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I'll put in my interest for one as well. I'd actually like one without a diffuser, and 4000K Optisolis would be perfect for me.
 

datiLED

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Hello, I am pretty new to this world, but really like what you are doing here. What are you using to allow for the wide range of voltage here? Is it some sort of super small regulator? If I need to be pointed elsewhere I totally understand. Trying to build my own lantern, but would like to power off of 4 aa or aaa cells (6 volts) and am trying to find the best way to do that. THANK YOU,

Lee
Hi Lee,

This can only handle up to 5V per the datasheet, but should ideally be kept to 4.2V, the maximum for a Li-Ion cell.

If you are looking for a circuit for a 6V input, use the filter at Mouser or other electronic site and plug in your desired parameters. I start with IC packages that I can solder by hand or hot air. I then input my desired input voltage, output voltage and current. It gives you a list of parts that match. I then look at the datasheets to see if the application circuits are something that I can build. Once that is decided, I order parts, design a PCB and begin prototyping. I usually etch a few PCBs at home with PnP Blue and ferric chloride. If things go well, I have OSH Park make me some PCBs.

For 6V, you would probably be looking for a low dropout regulator. Use the parameters that I mentioned above, and you should be on a good path. FWIW, the circuit that I am using is directly from the IC datasheet. I just added a switch to select between two different current sense resistors.
 

radellaf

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PCB layouts for switchers (and hot air soldering) aren't always my favorite thing to do, so if/when these go on sale I'd definitely be up for one or two, depending what they'll be selling for. As much as any utility, I'd enjoy a light where I can look at the not-in-a-case battery it is running off.


I've been using 4pcb to fab boards at my job, and their free layout software. I know I'll have to switch to eagle or kicad one of these days, but it has got the job done. I try to put as many little 1206 LEDs on the boards as I can. Looks pretty and can help with debugging things.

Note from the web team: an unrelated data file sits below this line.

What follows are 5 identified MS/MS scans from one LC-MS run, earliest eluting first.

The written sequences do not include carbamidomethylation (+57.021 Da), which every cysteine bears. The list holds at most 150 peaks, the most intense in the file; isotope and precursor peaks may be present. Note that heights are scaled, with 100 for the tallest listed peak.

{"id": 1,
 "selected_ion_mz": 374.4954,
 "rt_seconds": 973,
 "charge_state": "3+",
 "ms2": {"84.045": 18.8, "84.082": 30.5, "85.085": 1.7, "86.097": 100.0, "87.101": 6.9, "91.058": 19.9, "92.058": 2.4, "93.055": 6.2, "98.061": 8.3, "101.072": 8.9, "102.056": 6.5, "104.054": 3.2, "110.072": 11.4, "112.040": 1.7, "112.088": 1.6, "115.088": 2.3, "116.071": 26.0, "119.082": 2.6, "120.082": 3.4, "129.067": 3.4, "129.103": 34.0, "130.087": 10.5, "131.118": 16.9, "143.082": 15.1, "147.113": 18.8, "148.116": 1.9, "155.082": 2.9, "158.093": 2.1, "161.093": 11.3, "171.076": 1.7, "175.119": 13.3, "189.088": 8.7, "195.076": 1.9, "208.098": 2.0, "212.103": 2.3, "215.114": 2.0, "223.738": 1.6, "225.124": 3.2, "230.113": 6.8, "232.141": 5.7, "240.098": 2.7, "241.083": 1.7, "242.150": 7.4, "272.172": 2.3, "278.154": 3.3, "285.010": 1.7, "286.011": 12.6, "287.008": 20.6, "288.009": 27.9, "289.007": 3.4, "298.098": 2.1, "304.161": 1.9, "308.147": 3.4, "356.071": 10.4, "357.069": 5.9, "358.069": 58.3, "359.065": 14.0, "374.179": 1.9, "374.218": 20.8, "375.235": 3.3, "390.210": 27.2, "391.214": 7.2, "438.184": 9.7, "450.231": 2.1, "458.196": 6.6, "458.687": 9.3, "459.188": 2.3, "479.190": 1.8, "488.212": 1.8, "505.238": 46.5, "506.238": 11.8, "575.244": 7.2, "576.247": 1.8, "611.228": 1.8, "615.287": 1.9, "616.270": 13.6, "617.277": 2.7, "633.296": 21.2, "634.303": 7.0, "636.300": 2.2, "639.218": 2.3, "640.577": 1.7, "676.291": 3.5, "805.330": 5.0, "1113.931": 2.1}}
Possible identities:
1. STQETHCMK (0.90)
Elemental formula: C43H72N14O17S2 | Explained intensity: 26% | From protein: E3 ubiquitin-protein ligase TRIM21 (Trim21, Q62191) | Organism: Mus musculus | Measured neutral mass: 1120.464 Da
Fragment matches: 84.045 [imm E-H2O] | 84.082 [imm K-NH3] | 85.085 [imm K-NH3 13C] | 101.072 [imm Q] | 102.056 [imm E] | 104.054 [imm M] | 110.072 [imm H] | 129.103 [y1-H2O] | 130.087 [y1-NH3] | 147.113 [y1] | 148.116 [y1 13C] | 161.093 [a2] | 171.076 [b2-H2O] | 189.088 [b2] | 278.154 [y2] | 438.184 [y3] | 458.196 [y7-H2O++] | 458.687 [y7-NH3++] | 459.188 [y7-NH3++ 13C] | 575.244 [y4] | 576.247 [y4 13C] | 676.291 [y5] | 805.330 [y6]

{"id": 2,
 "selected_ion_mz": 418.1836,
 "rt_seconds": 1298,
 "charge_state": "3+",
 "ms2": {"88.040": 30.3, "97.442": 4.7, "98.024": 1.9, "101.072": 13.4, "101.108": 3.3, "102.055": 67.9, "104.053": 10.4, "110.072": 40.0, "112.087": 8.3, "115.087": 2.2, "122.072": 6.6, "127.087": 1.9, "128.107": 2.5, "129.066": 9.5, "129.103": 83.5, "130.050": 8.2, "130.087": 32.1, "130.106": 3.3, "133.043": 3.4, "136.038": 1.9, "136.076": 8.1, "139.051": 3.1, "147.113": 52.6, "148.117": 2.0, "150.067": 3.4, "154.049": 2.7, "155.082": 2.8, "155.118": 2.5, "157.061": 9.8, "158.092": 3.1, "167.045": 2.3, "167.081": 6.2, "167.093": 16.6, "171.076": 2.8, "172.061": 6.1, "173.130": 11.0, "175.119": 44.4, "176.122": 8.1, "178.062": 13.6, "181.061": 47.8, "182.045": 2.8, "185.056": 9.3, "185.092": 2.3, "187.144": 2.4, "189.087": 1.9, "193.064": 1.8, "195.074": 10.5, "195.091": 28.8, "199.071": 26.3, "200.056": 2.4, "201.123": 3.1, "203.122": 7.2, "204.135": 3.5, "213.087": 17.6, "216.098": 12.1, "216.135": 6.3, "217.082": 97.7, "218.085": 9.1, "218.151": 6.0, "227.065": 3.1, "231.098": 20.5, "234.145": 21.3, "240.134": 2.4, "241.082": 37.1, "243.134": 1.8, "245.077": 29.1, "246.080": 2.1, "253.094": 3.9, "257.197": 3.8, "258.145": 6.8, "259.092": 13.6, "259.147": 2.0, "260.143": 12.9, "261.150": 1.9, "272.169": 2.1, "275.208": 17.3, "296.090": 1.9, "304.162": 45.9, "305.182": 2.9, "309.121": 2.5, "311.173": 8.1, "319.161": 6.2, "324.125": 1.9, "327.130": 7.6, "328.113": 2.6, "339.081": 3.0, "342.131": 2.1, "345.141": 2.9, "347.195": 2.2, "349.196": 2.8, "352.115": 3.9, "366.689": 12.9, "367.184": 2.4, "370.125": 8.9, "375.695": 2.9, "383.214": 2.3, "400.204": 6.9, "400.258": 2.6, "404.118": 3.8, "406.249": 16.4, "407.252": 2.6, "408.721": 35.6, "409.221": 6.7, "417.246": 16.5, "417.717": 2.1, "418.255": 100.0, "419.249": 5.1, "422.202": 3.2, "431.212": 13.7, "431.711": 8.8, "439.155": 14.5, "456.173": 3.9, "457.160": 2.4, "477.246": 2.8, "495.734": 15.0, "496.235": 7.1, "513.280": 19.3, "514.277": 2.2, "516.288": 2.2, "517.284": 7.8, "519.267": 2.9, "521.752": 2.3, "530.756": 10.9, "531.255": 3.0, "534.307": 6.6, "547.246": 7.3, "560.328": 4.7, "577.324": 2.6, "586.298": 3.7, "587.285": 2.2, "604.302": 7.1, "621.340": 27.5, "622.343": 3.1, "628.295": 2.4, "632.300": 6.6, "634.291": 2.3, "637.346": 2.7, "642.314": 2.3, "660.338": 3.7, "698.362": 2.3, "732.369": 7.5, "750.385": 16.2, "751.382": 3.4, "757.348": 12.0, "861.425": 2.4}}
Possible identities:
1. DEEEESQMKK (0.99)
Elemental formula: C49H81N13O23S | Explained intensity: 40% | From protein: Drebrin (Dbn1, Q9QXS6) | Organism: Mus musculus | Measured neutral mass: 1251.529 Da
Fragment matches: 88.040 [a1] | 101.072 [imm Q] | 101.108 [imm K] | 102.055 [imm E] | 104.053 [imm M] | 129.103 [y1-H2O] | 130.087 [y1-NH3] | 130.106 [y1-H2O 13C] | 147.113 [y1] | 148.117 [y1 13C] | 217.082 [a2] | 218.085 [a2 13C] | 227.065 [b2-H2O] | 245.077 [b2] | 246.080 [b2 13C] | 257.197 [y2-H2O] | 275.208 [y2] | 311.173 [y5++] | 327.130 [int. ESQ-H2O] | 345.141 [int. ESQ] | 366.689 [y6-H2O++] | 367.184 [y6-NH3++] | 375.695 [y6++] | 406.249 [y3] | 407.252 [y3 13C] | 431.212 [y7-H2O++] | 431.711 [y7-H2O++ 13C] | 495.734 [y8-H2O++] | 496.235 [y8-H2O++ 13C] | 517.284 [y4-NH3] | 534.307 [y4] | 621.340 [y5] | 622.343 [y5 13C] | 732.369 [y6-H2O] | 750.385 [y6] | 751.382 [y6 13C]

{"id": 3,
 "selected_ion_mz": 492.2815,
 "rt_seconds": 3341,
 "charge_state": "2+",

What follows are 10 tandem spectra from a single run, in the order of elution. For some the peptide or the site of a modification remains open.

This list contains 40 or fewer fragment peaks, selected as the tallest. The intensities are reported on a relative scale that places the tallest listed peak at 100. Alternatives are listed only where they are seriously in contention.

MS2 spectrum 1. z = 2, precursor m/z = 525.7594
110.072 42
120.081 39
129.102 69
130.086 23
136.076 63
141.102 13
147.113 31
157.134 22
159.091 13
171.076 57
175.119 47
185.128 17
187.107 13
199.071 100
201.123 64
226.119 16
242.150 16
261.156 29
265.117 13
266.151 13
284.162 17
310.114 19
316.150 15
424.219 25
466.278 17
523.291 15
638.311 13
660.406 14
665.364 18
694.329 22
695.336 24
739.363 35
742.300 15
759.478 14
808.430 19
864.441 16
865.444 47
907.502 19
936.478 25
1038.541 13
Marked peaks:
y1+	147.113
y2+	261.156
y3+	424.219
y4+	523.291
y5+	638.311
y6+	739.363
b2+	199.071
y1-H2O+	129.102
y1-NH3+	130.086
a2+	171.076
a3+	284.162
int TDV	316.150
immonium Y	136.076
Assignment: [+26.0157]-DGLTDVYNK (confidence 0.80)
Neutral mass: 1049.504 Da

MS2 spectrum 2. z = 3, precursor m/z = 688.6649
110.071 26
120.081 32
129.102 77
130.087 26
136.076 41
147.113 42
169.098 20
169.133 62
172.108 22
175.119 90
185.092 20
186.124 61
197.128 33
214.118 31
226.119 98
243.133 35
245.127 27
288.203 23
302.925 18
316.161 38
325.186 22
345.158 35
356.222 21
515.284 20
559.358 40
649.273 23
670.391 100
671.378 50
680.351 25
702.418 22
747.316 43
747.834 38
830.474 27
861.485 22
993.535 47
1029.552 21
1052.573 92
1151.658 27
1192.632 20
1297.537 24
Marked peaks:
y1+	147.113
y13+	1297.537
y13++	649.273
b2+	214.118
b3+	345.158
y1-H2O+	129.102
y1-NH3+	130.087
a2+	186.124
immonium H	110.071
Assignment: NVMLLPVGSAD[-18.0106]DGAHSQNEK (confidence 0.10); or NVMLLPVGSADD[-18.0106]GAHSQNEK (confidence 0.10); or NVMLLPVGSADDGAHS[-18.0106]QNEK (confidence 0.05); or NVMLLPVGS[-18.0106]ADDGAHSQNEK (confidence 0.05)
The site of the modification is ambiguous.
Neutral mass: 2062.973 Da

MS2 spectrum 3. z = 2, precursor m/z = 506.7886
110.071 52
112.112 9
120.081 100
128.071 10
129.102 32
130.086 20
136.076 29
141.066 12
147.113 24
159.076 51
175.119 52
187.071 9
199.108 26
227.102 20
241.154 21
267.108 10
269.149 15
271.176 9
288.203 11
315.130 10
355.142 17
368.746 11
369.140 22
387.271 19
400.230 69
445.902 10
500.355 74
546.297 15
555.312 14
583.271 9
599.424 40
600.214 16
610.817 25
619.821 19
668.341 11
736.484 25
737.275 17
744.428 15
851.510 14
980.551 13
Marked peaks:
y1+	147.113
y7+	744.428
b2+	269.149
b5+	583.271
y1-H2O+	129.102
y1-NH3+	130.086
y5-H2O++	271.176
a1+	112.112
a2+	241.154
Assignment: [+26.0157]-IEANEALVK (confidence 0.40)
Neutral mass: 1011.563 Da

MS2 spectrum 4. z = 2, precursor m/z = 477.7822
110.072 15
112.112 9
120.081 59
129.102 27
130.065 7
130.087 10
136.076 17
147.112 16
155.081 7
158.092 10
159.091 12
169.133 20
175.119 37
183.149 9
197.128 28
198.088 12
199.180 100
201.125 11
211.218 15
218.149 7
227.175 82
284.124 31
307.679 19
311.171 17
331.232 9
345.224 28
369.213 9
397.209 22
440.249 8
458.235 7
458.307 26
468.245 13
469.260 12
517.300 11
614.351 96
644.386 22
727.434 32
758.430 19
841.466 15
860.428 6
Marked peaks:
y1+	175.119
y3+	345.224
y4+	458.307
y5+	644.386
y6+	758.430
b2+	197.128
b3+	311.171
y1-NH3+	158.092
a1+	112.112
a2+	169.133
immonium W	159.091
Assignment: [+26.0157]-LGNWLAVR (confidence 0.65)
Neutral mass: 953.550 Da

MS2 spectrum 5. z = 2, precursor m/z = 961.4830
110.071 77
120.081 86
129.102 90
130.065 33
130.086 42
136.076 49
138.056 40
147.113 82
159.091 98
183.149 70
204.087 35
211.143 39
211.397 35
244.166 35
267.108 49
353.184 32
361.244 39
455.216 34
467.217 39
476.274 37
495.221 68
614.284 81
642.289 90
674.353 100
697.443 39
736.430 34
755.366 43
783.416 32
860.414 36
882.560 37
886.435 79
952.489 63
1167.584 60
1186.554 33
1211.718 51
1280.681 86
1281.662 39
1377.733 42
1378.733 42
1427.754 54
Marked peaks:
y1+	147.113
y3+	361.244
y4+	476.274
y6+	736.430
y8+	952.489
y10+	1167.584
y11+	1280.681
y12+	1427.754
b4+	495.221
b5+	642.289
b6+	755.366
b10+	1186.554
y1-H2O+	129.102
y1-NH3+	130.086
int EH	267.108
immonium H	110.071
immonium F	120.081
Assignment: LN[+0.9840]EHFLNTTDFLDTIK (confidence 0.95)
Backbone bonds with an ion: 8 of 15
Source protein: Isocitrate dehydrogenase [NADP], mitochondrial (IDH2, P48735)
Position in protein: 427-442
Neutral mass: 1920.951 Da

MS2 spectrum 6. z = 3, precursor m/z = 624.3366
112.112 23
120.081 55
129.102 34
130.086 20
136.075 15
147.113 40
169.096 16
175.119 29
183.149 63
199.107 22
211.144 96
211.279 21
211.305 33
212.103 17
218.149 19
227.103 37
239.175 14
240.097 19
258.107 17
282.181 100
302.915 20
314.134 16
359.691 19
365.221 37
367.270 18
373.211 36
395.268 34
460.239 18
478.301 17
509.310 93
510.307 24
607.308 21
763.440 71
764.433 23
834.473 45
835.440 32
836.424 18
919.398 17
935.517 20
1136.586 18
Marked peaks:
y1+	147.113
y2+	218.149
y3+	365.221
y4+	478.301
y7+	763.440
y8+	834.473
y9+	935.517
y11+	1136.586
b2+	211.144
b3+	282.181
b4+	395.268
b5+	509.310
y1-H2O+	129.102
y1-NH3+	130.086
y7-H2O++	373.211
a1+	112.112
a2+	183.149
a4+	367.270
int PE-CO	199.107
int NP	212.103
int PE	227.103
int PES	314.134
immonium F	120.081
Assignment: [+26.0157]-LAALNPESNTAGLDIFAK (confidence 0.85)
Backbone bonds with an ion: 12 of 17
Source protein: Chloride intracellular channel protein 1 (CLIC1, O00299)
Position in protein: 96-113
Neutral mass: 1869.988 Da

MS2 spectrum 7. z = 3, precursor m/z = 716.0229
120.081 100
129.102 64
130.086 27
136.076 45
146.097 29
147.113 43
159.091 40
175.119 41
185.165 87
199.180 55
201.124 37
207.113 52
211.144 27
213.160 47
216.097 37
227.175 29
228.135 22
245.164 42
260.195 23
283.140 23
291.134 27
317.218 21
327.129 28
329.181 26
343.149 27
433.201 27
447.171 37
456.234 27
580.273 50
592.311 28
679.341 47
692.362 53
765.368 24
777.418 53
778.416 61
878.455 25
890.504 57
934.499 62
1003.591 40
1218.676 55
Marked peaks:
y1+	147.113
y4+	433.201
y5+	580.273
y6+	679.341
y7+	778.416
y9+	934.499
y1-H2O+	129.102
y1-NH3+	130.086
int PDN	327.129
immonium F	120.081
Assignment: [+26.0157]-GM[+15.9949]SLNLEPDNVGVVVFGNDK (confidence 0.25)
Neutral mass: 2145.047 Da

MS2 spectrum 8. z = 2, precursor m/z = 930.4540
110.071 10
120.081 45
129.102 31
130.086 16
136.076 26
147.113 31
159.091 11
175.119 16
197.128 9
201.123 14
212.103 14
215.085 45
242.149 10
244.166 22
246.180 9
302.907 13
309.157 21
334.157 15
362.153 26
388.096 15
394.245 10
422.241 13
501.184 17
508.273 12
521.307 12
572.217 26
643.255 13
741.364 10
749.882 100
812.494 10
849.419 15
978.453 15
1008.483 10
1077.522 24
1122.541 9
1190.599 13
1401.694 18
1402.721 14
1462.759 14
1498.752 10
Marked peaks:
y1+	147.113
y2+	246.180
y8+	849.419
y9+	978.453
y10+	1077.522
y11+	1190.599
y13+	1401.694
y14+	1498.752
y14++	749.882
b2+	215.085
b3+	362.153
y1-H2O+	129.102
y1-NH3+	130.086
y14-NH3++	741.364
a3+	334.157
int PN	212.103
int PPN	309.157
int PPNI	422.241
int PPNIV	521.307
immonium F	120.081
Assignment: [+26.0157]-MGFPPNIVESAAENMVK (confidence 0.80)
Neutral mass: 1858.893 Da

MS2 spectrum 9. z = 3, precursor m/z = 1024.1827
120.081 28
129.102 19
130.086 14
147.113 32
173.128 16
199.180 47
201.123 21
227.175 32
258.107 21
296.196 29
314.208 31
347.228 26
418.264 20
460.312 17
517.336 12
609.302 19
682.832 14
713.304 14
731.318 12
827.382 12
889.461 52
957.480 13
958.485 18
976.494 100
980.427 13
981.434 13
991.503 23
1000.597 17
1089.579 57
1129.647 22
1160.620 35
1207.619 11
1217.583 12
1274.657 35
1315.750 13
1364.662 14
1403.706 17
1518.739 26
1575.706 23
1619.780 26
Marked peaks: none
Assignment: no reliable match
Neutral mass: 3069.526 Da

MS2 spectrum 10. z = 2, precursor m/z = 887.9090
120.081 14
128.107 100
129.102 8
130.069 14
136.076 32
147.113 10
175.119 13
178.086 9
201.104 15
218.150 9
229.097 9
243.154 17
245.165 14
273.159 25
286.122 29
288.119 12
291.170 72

Dave_H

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Interesting. Ability to run cell down to 0.6v means there is pretty much nothing left although I have gone down further; not a big deal at that point.

Cell run-down for me includes solar garden lights using boost circuit which can get down to 0.8v-0.9v or a bit lower. I sometimes take 3-4 of these and run down further in series in a small AA LED lantern, at low intensity of course; fine for night-light.

I've been pondering schemes to run down 9v batteries which come out of smoke detectors but usually still 7-8v, lots still left. That would use a buck circuit for single LED for high efficiency. Alternatively it could be just a couple of white LEDs in series with resistor, or linear current regulator with low dropout.

I am not off-grid but sometimes pretend to be, when running down my supply of free (occasionally leaking) alkalines.

I agree that Li-ion cell charging can be done but adds complexity and cost. If external charging works, stick to it.

Dave
 

Dave_H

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I did some digging around for specific vendors/parts for either step-up or step- down cases. Part used here looks like a low-voltage switching step-up regulator typically used in backlighting, am I correct? There are a number of these taking in typically 2.5v to 5.5v (some higher) and can drive up to 5-6 white LEDs in series. Ones which can operate below 1v are less common except some solar garden lighting which usually only run with 1-2 1.25v cells.

There are a number of Chinese vendors for these chips but also lots of more recognizable names such TI, Microchip, ON Semi, Monolithic Power Systems, Diodes Inc. etc.

For reduced brightness/current, looks like this boost setup could drive two LEDs instead of three. If cell voltage is low it might even drive one LED. Because the output is constant-current one of LEDs could even be shorted out with no damage.

If I were prototyping it would depend on device being available in a leaded package e.g. SOT as opposed to leadless which is becoming common. Some people are equipped/comfortable with solder paste, ovens or hot-air guns etc. for the latter; depends on the end goal I guess, whether it will become "productized".

Dave
 

808vudoo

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Aloha D,

the micro lanterns arrived to the islands and they are absolutely fantastic. I was able to use them with various cells, in different states of charge, and they put out a nice amount of quality light…and those magnet set-ups got some good grip too.

Thoughtful and excellent builds as always…another happy camper in paradise!

Big Alohas and much thanks brother, D